In Play Reviews

It’s a dark and stormy night when Brad (Colin Stephen Kane) and Janet (Christine Greenhalgh) set out to visit a former professor, Dr. Scott (Brian Burger), and announce their engagement. As things tend to happen on such nights, the young couple become stranded when the front driver’s side tire on Brad’s car gives up the ghost.

Colin Stephen Kane and Christine Greenhalgh in The Rocky Horror Show. Photo by Triumph Photography

Thus begins The Rocky Horror Show at Lakewood Theatre, and the most memorable night in the lives of this heretofore normal, all-American pair. After trudging through the rainstorm they see a light in the distance and arrive on a doorstep in hope of using the telephone. Once through the door, every semblance of normal disappears.

This cult musical comedy, with book, music, and lyrics by Richard O’Brien, was conceived when O’Brien was an out-of-work actor in London. Based on the sci-fi and horror films of the 1930s, it premiered at London’s West End in 1973, and by 1975 had been made into a musical horror comedy film.

Dr. Frank’N’Furter (Norman Wilson), into whose castle the hapless couple have stumbled, is a mad scientist. He introduces himself by stalking down an open staircase like a great Praying Mantis, all long  arms and legs, feathers and pearls, huge red lips, and impossibly high  heels. He then introduces Rocky Horror (Cade Holbrook), an artificially made, fully grown, physically perfect muscle man in a gold lame Speedo, complete “with blond hair and a tan”.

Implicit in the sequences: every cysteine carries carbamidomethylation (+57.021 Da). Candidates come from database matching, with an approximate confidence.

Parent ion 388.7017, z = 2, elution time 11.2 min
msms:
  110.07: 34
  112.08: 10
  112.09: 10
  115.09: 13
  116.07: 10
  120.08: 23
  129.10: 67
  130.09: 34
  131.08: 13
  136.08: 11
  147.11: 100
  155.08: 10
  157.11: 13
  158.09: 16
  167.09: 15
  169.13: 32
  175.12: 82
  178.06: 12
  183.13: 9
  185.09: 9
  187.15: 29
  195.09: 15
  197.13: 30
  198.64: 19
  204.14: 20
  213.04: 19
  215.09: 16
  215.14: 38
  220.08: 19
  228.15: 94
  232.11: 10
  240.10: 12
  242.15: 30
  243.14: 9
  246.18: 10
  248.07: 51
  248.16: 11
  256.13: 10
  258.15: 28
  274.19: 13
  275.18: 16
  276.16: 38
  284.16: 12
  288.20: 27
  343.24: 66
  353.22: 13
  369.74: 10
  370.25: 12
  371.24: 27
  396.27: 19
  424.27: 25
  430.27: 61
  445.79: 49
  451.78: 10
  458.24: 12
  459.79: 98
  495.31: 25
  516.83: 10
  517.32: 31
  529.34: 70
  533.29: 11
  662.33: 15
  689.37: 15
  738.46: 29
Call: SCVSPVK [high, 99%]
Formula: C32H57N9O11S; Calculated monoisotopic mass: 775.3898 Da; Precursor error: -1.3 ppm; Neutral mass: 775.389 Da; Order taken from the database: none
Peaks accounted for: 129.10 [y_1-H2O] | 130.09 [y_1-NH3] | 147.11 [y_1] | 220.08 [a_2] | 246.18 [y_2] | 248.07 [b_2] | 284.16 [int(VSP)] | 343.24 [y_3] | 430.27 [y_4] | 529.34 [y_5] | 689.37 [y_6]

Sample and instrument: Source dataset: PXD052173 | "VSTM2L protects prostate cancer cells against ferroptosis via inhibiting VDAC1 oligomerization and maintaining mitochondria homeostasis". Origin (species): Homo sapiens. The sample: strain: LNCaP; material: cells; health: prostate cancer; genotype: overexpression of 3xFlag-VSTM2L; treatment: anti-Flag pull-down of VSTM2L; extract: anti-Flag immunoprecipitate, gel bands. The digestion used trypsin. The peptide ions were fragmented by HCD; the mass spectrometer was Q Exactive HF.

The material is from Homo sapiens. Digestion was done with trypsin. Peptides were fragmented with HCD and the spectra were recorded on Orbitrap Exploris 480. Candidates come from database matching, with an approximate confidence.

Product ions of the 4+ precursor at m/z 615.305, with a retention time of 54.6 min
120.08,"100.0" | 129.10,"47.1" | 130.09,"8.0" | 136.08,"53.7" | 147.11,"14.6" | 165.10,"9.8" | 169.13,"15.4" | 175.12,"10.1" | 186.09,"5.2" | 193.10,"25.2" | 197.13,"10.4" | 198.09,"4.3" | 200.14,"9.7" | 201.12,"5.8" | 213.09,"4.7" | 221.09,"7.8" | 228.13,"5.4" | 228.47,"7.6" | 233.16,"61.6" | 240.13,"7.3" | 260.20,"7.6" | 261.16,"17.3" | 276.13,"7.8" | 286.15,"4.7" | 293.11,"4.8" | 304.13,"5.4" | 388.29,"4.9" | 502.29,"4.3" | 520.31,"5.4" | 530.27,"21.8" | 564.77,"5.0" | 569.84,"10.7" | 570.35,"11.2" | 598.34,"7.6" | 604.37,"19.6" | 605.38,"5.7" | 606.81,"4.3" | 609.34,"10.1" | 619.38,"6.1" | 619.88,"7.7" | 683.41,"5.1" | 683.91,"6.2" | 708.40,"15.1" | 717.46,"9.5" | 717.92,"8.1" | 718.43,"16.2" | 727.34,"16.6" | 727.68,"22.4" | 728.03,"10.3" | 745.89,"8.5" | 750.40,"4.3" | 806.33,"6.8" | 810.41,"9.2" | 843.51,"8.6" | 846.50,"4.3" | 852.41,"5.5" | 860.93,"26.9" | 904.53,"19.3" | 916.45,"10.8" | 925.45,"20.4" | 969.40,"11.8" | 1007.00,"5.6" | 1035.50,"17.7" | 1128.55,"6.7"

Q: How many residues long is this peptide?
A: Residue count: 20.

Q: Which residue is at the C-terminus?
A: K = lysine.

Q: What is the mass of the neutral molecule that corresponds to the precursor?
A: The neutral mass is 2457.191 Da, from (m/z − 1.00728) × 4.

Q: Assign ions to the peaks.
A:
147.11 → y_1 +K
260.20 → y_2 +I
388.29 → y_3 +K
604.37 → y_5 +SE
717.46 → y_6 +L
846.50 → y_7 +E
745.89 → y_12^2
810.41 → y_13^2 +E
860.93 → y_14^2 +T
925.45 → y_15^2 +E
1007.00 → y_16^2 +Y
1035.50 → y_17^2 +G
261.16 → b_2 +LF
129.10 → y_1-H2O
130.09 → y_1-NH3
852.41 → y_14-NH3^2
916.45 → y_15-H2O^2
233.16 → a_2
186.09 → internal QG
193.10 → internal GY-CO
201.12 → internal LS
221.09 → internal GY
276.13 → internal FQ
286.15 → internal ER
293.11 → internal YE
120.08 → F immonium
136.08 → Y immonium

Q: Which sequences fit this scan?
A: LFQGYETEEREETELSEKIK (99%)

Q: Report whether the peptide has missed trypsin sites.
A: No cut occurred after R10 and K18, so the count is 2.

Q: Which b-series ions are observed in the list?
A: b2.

Norman Wilson, Colin Stephen Kane, and Christine Greenhalgh. Photo by Triumph Photography.

As the night progresses, things in the creepy old castle just get crazier. At times, the Narrators (Lisa Knox and Richard Warren) step in to clarify. Meanwhile, the Doctor and his assistants Riff Raff (Alec Cameron Lugo), Magenta (Paige A. Hanna), and Columbia (Michaela George) push the boundaries of empowerment, self-creation, and openness to all sexual orientations in what was, at the time, a futuristic vision of an accepting sexual revolution, complete with laugh-out-loud moments and witty songs.

John Oules directs The Rocky Horror Show, with musical direction by Darcy White and choreography by Kevin Paul Clark. Kudos to Maria Vieno Edwards, scenic design; Jessica Miller, costume and wig design; Steve Knox, producer; Mark Lapierre, lighting design; Michael Bard, sound design; and Kendra Comerford, stage manager.

Alec Cameron Lugo, Paige A. Hanna, Norman Wilson, and Michaela George. Photo by Triumph Photography.

It is small wonder this show became a cult favorite back in the day–it still is. It runs through October 13 at Lakewood Center for the Performing Arts. Audience members are encouraged to dress in costume, sing along, dance along, and shine their lights through the stormy night!

(It is worth mentioning that the Rocky Horror Picture Show continues its 39 years of absolute pleasure at the Clinton Street Theater.)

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  • Jackie says:

    I love love the Rocky Horror Picture Show. I still have the record .

  • Rick says:

    The Rocky Horror Picture Show is one of the most outstanding, longest running movies ever!!!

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